Congratulations! You are presenting a poster of your research at a professional conference! You have worked hard to organize your research story and results into a poster format. The poster is ready; you are at the conference; and you are standing right next to your poster ready to talk about it with anyone who is interested.
You are pretty much an expert on the content described in your poster. After all, you probably did the research yourself. And you are ready to talk about the ideas.
So how do you get started?
Do you greet every passerby who pauses to glance at your poster? “Hi — are you enjoying the conference?” And then “Are you interested in this topic? I’d love to tell you about it.”
Do you wait for the observer to open the conversation? “So — this looks interesting. What is this all about?”
Is there a “right” way to open the poster conversation? Not really, in my view. The choices you have for how to get started — and how to keep the talk moving — will depend on how you diagnose the context. You need to take account of the entire situation.
•How many people have approached your poster area? Only one person? Or if there is more than one person, are they standing together as a group or is one person standing right next to you and others are standing on the other side of the poster?
•How much does your audience know about your topic? You will need to ask “Are you familiar with this area?” Why? So that you know what to talk about. How much introductory material will you need to mention? Perhaps your audience is familiar with your topic and would like you to jump right to a discussion of your findings.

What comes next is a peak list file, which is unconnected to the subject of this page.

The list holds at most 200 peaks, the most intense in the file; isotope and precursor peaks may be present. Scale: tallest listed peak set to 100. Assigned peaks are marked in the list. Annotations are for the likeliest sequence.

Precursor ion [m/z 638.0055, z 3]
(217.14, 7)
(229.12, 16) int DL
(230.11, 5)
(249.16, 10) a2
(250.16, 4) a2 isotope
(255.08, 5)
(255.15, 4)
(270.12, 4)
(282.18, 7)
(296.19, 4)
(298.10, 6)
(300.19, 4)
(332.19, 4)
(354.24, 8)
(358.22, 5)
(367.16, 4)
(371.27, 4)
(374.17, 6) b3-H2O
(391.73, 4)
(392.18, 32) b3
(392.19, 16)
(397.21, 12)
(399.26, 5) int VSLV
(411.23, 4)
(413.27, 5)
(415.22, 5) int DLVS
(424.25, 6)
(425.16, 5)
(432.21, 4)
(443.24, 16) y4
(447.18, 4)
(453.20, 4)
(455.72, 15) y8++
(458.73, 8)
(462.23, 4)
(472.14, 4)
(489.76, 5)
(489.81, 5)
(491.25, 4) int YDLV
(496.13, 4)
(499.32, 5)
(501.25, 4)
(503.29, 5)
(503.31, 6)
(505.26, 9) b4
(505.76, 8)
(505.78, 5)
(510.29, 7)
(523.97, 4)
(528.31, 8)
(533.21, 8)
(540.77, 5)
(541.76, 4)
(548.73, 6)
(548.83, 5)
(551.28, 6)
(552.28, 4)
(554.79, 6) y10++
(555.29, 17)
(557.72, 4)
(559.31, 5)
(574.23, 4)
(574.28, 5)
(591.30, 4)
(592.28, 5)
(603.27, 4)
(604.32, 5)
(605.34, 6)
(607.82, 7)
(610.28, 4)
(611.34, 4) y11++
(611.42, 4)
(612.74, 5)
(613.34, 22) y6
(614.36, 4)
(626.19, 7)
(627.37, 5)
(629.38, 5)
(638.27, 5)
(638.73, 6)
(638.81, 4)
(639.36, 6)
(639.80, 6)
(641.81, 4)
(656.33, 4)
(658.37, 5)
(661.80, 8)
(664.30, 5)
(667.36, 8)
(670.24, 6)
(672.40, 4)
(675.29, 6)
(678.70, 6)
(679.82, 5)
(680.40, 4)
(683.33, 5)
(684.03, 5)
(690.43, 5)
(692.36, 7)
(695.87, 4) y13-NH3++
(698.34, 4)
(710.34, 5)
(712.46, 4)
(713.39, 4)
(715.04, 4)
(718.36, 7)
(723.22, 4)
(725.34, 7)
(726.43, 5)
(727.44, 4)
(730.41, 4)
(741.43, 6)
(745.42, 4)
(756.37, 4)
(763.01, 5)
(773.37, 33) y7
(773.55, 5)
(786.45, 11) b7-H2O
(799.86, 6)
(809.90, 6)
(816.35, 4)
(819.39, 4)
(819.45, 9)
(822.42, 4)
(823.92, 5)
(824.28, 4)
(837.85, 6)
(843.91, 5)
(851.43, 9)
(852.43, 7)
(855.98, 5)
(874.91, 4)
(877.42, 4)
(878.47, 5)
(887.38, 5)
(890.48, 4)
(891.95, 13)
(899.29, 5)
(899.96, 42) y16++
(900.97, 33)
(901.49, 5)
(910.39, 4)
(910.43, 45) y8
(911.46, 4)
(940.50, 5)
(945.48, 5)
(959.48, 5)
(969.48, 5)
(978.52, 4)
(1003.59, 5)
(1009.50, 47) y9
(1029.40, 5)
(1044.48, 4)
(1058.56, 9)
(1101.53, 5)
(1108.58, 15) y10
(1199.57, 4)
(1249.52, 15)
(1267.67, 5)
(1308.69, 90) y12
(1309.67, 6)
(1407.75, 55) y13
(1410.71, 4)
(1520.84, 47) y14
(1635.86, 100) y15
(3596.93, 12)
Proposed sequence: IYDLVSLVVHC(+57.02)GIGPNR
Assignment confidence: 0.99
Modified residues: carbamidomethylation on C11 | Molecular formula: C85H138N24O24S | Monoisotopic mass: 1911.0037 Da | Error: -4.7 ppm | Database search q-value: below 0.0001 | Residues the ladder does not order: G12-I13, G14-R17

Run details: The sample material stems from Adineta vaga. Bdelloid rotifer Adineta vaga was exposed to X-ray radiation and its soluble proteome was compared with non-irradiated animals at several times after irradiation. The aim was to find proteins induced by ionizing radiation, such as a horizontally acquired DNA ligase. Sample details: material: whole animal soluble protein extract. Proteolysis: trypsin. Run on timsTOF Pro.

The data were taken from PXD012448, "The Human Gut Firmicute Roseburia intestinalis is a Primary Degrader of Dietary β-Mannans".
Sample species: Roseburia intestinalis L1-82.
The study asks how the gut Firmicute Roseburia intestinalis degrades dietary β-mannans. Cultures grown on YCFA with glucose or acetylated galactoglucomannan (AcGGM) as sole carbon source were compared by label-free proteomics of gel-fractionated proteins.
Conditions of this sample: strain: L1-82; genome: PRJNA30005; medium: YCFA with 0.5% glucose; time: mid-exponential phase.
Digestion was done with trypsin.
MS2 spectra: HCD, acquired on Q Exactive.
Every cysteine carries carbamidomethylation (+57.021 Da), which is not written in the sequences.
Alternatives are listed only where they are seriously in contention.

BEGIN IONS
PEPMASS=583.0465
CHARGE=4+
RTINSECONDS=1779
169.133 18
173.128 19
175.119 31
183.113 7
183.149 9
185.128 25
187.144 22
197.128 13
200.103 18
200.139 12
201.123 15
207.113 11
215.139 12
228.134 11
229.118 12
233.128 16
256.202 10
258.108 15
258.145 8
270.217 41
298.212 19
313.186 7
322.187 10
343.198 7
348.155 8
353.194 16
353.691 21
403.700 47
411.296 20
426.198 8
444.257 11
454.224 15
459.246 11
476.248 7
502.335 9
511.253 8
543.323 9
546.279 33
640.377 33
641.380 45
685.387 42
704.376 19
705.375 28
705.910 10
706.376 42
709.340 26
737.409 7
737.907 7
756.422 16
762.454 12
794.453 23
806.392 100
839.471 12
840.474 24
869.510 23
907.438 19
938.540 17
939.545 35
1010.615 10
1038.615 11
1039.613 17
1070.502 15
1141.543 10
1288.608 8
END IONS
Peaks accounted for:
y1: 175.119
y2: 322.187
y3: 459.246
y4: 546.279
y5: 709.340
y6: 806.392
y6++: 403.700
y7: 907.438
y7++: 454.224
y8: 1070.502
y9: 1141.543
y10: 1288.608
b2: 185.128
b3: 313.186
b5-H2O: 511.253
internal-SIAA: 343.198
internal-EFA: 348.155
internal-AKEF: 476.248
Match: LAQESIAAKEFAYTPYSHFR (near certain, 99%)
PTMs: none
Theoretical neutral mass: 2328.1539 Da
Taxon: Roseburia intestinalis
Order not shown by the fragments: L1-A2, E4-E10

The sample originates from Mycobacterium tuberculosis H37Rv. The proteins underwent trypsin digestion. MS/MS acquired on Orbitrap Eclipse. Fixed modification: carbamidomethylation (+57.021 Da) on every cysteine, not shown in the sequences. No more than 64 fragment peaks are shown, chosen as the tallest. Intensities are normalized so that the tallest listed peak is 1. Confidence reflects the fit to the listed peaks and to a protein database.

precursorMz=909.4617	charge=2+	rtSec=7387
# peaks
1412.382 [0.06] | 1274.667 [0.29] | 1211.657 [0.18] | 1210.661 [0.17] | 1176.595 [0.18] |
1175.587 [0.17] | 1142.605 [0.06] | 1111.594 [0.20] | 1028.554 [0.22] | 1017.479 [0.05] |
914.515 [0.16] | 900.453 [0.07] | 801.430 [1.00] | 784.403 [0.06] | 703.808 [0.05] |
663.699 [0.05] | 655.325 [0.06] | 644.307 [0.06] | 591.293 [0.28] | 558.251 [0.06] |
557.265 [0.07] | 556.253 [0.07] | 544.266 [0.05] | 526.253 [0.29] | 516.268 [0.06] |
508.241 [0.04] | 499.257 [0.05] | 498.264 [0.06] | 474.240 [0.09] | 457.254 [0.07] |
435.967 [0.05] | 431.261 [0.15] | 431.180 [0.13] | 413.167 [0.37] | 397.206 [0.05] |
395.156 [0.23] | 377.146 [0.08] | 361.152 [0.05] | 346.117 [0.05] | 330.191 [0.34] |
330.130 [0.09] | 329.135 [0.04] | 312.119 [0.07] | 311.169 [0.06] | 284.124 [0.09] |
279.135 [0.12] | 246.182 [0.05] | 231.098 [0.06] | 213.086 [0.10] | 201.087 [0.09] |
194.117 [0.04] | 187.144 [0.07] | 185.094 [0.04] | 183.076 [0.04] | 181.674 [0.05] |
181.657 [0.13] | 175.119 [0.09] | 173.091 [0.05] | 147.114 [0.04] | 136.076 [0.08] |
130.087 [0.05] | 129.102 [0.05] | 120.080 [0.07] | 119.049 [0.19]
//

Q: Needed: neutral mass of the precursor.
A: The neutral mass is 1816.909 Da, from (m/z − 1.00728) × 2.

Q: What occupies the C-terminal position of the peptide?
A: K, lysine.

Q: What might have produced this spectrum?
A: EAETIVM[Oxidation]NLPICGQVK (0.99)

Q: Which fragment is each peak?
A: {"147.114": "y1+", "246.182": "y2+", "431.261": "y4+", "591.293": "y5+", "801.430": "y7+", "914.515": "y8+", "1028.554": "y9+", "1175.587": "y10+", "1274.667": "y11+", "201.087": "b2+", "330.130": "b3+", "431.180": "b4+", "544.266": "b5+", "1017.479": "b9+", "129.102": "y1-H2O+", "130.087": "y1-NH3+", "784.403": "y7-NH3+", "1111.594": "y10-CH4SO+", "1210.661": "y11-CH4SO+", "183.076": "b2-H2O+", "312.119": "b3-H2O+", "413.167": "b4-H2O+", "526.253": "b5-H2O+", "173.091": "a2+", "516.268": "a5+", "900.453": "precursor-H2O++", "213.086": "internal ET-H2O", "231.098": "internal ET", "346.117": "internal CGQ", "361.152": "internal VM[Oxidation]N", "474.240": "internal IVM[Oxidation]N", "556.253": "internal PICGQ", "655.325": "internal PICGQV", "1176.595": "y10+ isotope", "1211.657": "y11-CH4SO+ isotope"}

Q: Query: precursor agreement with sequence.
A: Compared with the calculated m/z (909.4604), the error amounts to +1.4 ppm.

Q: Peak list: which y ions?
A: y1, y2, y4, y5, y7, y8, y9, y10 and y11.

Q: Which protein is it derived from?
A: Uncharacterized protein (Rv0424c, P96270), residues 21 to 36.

•What feels right at this given moment — Do you feel comfortable launching into a canned talk? Or does it seem more appropriate to let the conversation unfold organically through a natural question-answer interaction?
•And what is your purpose in the first place? Do you want to pitch your ideas no matter what? Do you feel that it is only necessary to answer specific questions?
Poster talks are more than mini-presentations. They are more casual; your audience is standing close to you; it may be noisy; people may want to look at a lot of posters so they are only willing to stop and listen for a short time. And so on.
Play around with your poster interaction and build a repertoire of openings and interactive styles and see what feels comfortable and natural.